Today, May 3, will go down in the modern history of Spain’s Andalucía. The PSOE leader José Antonio Griñán will be elected as the president of the Junta de Andalucía with the support of the votes of Izquierda Unida – and the communist dominated far left party will enter government.
The centre right Partido Popular won the most seats, 50, but is easily outnumbered by the left coalition of the socialists and the IU on 59. Hence against all the odds PSOE retains power in Andalucía, Spain’s largest region, when only weeks ago the opinion polls predicted a sound PP victory. In the event the centre right vote collapsed and the left are the predominant grouping in the region that traditionally has always been behind PSOE.
Last week the activists of Izquierda Unida voted by 84.9 per cent to join PSOE in a coalition. It was not clear whether this would just mean the IU giving the socialists support or a full blow coalition. It appears to be the later and hence the communists will have ministerial portfolios.
Just how many will not be known to later this week when Griñán announces his government. He has stated that he will streamline the administration in the Andalucía capital of Sevilla by a third. This move has been backed by the IU’s co-ordination in Andalucía, Diego Valderas. He stated at the weekend that in these times of economic crisis the regional government should be streamlined and efficient.
It is expected that Diego Valderas will become the sole vice president in the administration under Griñán. The IU also hopes to pick up a third of the ministries with employment, the environment and tourism on their wish list. Given the pact between PSOE and the IU the PP are not likely to put forward the name of Javier Arenas for president as he would be overwhelmingly defeated.
Of course the arrival of the IU in a government in Spain will hardly cause a ripple amongst the voters. Many European countries traditionally have far stronger Communist Parties than in the UK albeit they now operate under another name. This is in stark contrast to the five Communist Party MPS who have been elected to the British Parliament starting in 1922 with Walton Newbold. Indeed the IU (a coalition between the Communist Party and environmental groups such as Los Verdes) is the third major political force in Spain, increasing in strength in both the national and regional elections as well as holding numerous town halls.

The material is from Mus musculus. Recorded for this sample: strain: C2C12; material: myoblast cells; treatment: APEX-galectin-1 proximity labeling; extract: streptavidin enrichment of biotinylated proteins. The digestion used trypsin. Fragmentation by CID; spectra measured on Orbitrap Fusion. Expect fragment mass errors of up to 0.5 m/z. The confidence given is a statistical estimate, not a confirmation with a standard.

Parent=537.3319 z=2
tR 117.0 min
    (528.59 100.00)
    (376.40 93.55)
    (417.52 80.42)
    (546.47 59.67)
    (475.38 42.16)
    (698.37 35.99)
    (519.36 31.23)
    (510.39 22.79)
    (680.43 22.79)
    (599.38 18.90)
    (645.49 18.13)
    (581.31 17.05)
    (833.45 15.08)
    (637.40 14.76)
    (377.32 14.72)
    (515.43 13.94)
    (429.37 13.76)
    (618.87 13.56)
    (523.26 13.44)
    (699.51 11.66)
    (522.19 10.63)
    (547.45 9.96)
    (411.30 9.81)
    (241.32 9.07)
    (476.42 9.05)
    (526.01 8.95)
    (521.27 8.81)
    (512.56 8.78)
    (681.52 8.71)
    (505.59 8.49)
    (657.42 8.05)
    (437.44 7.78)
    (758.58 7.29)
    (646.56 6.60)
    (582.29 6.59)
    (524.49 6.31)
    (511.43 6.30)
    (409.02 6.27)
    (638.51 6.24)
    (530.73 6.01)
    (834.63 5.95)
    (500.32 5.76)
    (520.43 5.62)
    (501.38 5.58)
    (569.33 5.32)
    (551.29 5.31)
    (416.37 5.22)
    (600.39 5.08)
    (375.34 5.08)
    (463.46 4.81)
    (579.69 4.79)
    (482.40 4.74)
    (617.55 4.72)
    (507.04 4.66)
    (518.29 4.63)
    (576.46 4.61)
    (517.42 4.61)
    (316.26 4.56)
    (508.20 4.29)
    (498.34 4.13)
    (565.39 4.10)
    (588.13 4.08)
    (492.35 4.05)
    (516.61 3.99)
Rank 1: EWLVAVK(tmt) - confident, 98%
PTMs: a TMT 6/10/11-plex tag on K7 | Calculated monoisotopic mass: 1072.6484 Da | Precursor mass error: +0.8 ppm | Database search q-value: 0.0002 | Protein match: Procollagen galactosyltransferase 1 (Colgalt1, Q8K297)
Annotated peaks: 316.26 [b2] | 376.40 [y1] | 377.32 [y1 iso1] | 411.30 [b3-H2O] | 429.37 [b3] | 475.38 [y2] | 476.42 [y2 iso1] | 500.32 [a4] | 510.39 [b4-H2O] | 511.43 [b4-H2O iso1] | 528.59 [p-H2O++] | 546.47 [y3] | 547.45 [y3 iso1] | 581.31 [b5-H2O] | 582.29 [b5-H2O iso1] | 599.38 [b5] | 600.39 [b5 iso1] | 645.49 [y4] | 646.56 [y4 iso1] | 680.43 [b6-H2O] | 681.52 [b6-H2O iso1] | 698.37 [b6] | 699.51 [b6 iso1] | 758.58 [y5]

It is 81 years since Spain elected its Second Republic, an event still commemorated by Communists but at the time the party was in disarray. It wasn’t till 79 years ago, 1933, that the party’s first MP Cayetano Bolívar Escribano, was elected. Bolívar was jailed at the time of elections and left imprisonment to occupy his post in the parliament. However in the modern day it is not unusual for the IU to play a part in the government of Spain’s regional administrations.
PSOE has been shored up in government in Andalucía before by two coalitions with the Partido Andalucista. However the socialist spokesperson Susana Radio is adamant this will be a full on coalition with the IU of the style between the Conservatives and Lib Dems in the UK. The PA was very much sidelined in the coalitions with the socialists but the PSOE – IU coalition will be a united government with an agreed common platform to steer Andalucía through these very troubled times for the region and wider Spain.
Unemployment in Spain stands at 24.4 per cent with the youth jobless at a massive 49.6 per cent. As the IU is likely to take the employment portfolio it will be the Communist Party that is charged with rescuing the region from the unemployment abyss. There can be no tougher baptism in government for the true party of the left: but it is a challenge it has to meet and win as the fate of an entire generation lies in the IU’s hands.
(Photo: Griñán congratulated by Valderas after being elected president)
(The above article appeared in the Morning Star on Friday May 4 2012)